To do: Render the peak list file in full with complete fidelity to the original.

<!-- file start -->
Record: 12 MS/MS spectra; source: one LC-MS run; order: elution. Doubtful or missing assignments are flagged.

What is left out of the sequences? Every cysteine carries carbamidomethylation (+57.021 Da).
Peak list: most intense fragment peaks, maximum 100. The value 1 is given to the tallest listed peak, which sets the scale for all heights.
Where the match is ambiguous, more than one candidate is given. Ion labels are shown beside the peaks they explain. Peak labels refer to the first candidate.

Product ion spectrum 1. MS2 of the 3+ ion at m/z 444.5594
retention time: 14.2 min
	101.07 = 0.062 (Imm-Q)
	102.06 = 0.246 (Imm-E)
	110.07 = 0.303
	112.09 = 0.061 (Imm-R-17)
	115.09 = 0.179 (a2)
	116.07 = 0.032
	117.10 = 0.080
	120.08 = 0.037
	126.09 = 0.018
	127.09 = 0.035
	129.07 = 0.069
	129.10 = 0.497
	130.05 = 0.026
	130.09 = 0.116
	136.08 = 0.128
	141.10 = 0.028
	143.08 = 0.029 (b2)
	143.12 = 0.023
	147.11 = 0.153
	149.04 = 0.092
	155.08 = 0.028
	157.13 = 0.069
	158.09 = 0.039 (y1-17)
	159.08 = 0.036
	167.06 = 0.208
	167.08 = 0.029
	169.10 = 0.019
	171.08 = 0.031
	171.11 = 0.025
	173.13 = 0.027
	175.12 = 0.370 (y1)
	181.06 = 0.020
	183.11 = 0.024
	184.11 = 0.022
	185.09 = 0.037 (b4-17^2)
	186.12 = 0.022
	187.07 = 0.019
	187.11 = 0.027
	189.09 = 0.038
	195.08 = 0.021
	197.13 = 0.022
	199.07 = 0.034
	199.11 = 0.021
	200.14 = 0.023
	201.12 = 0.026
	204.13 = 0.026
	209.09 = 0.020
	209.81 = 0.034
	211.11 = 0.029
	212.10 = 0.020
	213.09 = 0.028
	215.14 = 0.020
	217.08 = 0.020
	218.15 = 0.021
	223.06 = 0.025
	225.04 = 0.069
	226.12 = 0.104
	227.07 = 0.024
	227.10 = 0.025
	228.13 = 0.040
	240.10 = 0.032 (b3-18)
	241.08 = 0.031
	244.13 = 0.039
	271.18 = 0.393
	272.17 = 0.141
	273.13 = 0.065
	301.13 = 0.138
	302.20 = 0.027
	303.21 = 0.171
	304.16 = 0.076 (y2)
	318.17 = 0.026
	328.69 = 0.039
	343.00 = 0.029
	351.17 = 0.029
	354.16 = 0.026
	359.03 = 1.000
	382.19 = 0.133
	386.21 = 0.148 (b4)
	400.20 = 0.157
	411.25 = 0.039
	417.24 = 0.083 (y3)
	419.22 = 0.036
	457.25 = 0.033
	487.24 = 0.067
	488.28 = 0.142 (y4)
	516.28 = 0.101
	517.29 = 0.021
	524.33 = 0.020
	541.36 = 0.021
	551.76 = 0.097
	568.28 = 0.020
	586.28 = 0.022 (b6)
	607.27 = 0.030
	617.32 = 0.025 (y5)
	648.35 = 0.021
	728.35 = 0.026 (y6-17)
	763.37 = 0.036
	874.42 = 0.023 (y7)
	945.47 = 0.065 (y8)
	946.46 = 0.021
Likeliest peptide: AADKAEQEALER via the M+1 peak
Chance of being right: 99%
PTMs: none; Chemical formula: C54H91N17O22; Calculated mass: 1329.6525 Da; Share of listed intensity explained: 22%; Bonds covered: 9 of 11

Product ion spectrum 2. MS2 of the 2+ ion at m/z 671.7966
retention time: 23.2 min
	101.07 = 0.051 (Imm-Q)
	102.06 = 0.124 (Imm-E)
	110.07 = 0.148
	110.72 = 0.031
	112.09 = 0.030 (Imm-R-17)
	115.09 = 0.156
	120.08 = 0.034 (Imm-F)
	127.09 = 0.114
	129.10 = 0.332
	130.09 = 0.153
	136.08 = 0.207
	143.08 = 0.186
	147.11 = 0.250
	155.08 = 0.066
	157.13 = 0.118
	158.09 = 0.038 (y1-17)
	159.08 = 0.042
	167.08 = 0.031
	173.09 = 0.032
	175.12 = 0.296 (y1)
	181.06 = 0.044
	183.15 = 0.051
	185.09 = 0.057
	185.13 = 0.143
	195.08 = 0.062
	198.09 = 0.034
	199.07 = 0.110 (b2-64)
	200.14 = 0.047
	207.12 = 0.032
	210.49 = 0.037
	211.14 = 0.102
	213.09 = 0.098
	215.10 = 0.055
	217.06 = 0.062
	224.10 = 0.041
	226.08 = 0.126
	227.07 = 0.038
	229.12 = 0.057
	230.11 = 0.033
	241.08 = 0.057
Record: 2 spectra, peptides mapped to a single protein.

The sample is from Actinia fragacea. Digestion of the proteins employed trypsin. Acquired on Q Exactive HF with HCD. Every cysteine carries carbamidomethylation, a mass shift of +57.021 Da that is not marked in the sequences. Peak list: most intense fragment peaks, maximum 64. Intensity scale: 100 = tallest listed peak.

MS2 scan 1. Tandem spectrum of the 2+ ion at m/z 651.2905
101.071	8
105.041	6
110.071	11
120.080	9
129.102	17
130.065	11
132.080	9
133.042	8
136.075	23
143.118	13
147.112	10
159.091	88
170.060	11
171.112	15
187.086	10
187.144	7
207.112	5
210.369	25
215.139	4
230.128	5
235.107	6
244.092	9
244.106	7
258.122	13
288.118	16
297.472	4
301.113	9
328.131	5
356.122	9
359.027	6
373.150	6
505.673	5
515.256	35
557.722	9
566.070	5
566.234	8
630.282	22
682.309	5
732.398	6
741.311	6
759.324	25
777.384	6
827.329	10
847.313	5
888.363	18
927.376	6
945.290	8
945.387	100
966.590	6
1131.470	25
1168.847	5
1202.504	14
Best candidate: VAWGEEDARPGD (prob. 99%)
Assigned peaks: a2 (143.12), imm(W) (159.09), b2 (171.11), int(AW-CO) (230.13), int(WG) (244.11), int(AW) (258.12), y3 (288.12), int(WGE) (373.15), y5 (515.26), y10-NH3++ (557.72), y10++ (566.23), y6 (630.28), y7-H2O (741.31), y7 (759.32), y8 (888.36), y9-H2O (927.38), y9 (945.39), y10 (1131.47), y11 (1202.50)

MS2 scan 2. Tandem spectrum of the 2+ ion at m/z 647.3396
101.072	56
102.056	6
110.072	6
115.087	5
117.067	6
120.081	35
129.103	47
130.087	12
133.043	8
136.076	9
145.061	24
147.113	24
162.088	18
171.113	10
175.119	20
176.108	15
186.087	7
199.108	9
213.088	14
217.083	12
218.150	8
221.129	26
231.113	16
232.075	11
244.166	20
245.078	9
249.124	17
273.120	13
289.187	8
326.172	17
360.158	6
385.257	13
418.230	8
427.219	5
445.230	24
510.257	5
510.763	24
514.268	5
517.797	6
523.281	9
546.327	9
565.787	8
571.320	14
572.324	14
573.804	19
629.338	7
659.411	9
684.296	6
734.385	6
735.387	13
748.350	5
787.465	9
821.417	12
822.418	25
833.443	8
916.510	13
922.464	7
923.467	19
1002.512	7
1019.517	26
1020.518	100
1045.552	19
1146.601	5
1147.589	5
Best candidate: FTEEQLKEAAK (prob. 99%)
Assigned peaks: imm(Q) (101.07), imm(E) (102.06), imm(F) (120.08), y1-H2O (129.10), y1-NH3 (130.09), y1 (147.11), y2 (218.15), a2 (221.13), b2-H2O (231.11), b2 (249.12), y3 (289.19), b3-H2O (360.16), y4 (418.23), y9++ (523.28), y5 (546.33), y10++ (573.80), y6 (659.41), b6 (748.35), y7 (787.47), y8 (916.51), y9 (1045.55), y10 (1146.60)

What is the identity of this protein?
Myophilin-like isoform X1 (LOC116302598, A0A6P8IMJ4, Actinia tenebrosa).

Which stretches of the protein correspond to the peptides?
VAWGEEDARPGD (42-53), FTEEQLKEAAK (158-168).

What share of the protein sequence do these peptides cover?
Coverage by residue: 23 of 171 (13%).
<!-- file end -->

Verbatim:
Record: 12 MS/MS spectra; source: one LC-MS run; order: elution. Doubtful or missing assignments are flagged.

What is left out of the sequences? Every cysteine carries carbamidomethylation (+57.021 Da).
Peak list: most intense fragment peaks, maximum 100. The value 1 is given to the tallest listed peak, which sets the scale for all heights.
Where the match is ambiguous, more than one candidate is given. Ion labels are shown beside the peaks they explain. Peak labels refer to the first candidate.

Product ion spectrum 1. MS2 of the 3+ ion at m/z 444.5594
retention time: 14.2 min
	101.07 = 0.062 (Imm-Q)
	102.06 = 0.246 (Imm-E)
	110.07 = 0.303
	112.09 = 0.061 (Imm-R-17)
	115.09 = 0.179 (a2)
	116.07 = 0.032
	117.10 = 0.080
	120.08 = 0.037
	126.09 = 0.018
	127.09 = 0.035
	129.07 = 0.069
	129.10 = 0.497
	130.05 = 0.026
	130.09 = 0.116
	136.08 = 0.128
	141.10 = 0.028
	143.08 = 0.029 (b2)
	143.12 = 0.023
	147.11 = 0.153
	149.04 = 0.092
	155.08 = 0.028
	157.13 = 0.069
	158.09 = 0.039 (y1-17)
	159.08 = 0.036
	167.06 = 0.208
	167.08 = 0.029
	169.10 = 0.019
	171.08 = 0.031
	171.11 = 0.025
	173.13 = 0.027
	175.12 = 0.370 (y1)
	181.06 = 0.020
	183.11 = 0.024
	184.11 = 0.022
	185.09 = 0.037 (b4-17^2)
	186.12 = 0.022
	187.07 = 0.019
	187.11 = 0.027
	189.09 = 0.038
	195.08 = 0.021
	197.13 = 0.022
	199.07 = 0.034
	199.11 = 0.021
	200.14 = 0.023
	201.12 = 0.026
	204.13 = 0.026
	209.09 = 0.020
	209.81 = 0.034
	211.11 = 0.029
	212.10 = 0.020
	213.09 = 0.028
	215.14 = 0.020
	217.08 = 0.020
	218.15 = 0.021
	223.06 = 0.025
	225.04 = 0.069
	226.12 = 0.104
	227.07 = 0.024
	227.10 = 0.025
	228.13 = 0.040
	240.10 = 0.032 (b3-18)
	241.08 = 0.031
	244.13 = 0.039
	271.18 = 0.393
	272.17 = 0.141
	273.13 = 0.065
	301.13 = 0.138
	302.20 = 0.027
	303.21 = 0.171
	304.16 = 0.076 (y2)
	318.17 = 0.026
	328.69 = 0.039
	343.00 = 0.029
	351.17 = 0.029
	354.16 = 0.026
	359.03 = 1.000
	382.19 = 0.133
	386.21 = 0.148 (b4)
	400.20 = 0.157
	411.25 = 0.039
	417.24 = 0.083 (y3)
	419.22 = 0.036
	457.25 = 0.033
	487.24 = 0.067
	488.28 = 0.142 (y4)
	516.28 = 0.101
	517.29 = 0.021
	524.33 = 0.020
	541.36 = 0.021
	551.76 = 0.097
	568.28 = 0.020
	586.28 = 0.022 (b6)
	607.27 = 0.030
	617.32 = 0.025 (y5)
	648.35 = 0.021
	728.35 = 0.026 (y6-17)
	763.37 = 0.036
	874.42 = 0.023 (y7)
	945.47 = 0.065 (y8)
	946.46 = 0.021
Likeliest peptide: AADKAEQEALER via the M+1 peak
Chance of being right: 99%
PTMs: none; Chemical formula: C54H91N17O22; Calculated mass: 1329.6525 Da; Share of listed intensity explained: 22%; Bonds covered: 9 of 11

Product ion spectrum 2. MS2 of the 2+ ion at m/z 671.7966
retention time: 23.2 min
	101.07 = 0.051 (Imm-Q)
	102.06 = 0.124 (Imm-E)
	110.07 = 0.148
	110.72 = 0.031
	112.09 = 0.030 (Imm-R-17)
	115.09 = 0.156
	120.08 = 0.034 (Imm-F)
	127.09 = 0.114
	129.10 = 0.332
	130.09 = 0.153
	136.08 = 0.207
	143.08 = 0.186
	147.11 = 0.250
	155.08 = 0.066
	157.13 = 0.118
	158.09 = 0.038 (y1-17)
	159.08 = 0.042
	167.08 = 0.031
	173.09 = 0.032
	175.12 = 0.296 (y1)
	181.06 = 0.044
	183.15 = 0.051
	185.09 = 0.057
	185.13 = 0.143
	195.08 = 0.062
	198.09 = 0.034
	199.07 = 0.110 (b2-64)
	200.14 = 0.047
	207.12 = 0.032
	210.49 = 0.037
	211.14 = 0.102
	213.09 = 0.098
	215.10 = 0.055
	217.06 = 0.062
	224.10 = 0.041
	226.08 = 0.126
	227.07 = 0.038
	229.12 = 0.057
	230.11 = 0.033
	241.08 = 0.057
Record: 2 spectra, peptides mapped to a single protein.

The sample is from Actinia fragacea. Digestion of the proteins employed trypsin. Acquired on Q Exactive HF with HCD. Every cysteine carries carbamidomethylation, a mass shift of +57.021 Da that is not marked in the sequences. Peak list: most intense fragment peaks, maximum 64. Intensity scale: 100 = tallest listed peak.

MS2 scan 1. Tandem spectrum of the 2+ ion at m/z 651.2905
101.071	8
105.041	6
110.071	11
120.080	9
129.102	17
130.065	11
132.080	9
133.042	8
136.075	23
143.118	13
147.112	10
159.091	88
170.060	11
171.112	15
187.086	10
187.144	7
207.112	5
210.369	25
215.139	4
230.128	5
235.107	6
244.092	9
244.106	7
258.122	13
288.118	16
297.472	4
301.113	9
328.131	5
356.122	9
359.027	6
373.150	6
505.673	5
515.256	35
557.722	9
566.070	5
566.234	8
630.282	22
682.309	5
732.398	6
741.311	6
759.324	25
777.384	6
827.329	10
847.313	5
888.363	18
927.376	6
945.290	8
945.387	100
966.590	6
1131.470	25
1168.847	5
1202.504	14
Best candidate: VAWGEEDARPGD (prob. 99%)
Assigned peaks: a2 (143.12), imm(W) (159.09), b2 (171.11), int(AW-CO) (230.13), int(WG) (244.11), int(AW) (258.12), y3 (288.12), int(WGE) (373.15), y5 (515.26), y10-NH3++ (557.72), y10++ (566.23), y6 (630.28), y7-H2O (741.31), y7 (759.32), y8 (888.36), y9-H2O (927.38), y9 (945.39), y10 (1131.47), y11 (1202.50)

MS2 scan 2. Tandem spectrum of the 2+ ion at m/z 647.3396
101.072	56
102.056	6
110.072	6
115.087	5
117.067	6
120.081	35
129.103	47
130.087	12
133.043	8
136.076	9
145.061	24
147.113	24
162.088	18
171.113	10
175.119	20
176.108	15
186.087	7
199.108	9
213.088	14
217.083	12
218.150	8
221.129	26
231.113	16
232.075	11
244.166	20
245.078	9
249.124	17
273.120	13
289.187	8
326.172	17
360.158	6
385.257	13
418.230	8
427.219	5
445.230	24
510.257	5
510.763	24
514.268	5
517.797	6
523.281	9
546.327	9
565.787	8
571.320	14
572.324	14
573.804	19
629.338	7
659.411	9
684.296	6
734.385	6
735.387	13
748.350	5
787.465	9
821.417	12
822.418	25
833.443	8
916.510	13
922.464	7
923.467	19
1002.512	7
1019.517	26
1020.518	100
1045.552	19
1146.601	5
1147.589	5
Best candidate: FTEEQLKEAAK (prob. 99%)
Assigned peaks: imm(Q) (101.07), imm(E) (102.06), imm(F) (120.08), y1-H2O (129.10), y1-NH3 (130.09), y1 (147.11), y2 (218.15), a2 (221.13), b2-H2O (231.11), b2 (249.12), y3 (289.19), b3-H2O (360.16), y4 (418.23), y9++ (523.28), y5 (546.33), y10++ (573.80), y6 (659.41), b6 (748.35), y7 (787.47), y8 (916.51), y9 (1045.55), y10 (1146.60)

What is the identity of this protein?
Myophilin-like isoform X1 (LOC116302598, A0A6P8IMJ4, Actinia tenebrosa).

Which stretches of the protein correspond to the peptides?
VAWGEEDARPGD (42-53), FTEEQLKEAAK (158-168).

What share of the protein sequence do these peptides cover?
Coverage by residue: 23 of 171 (13%).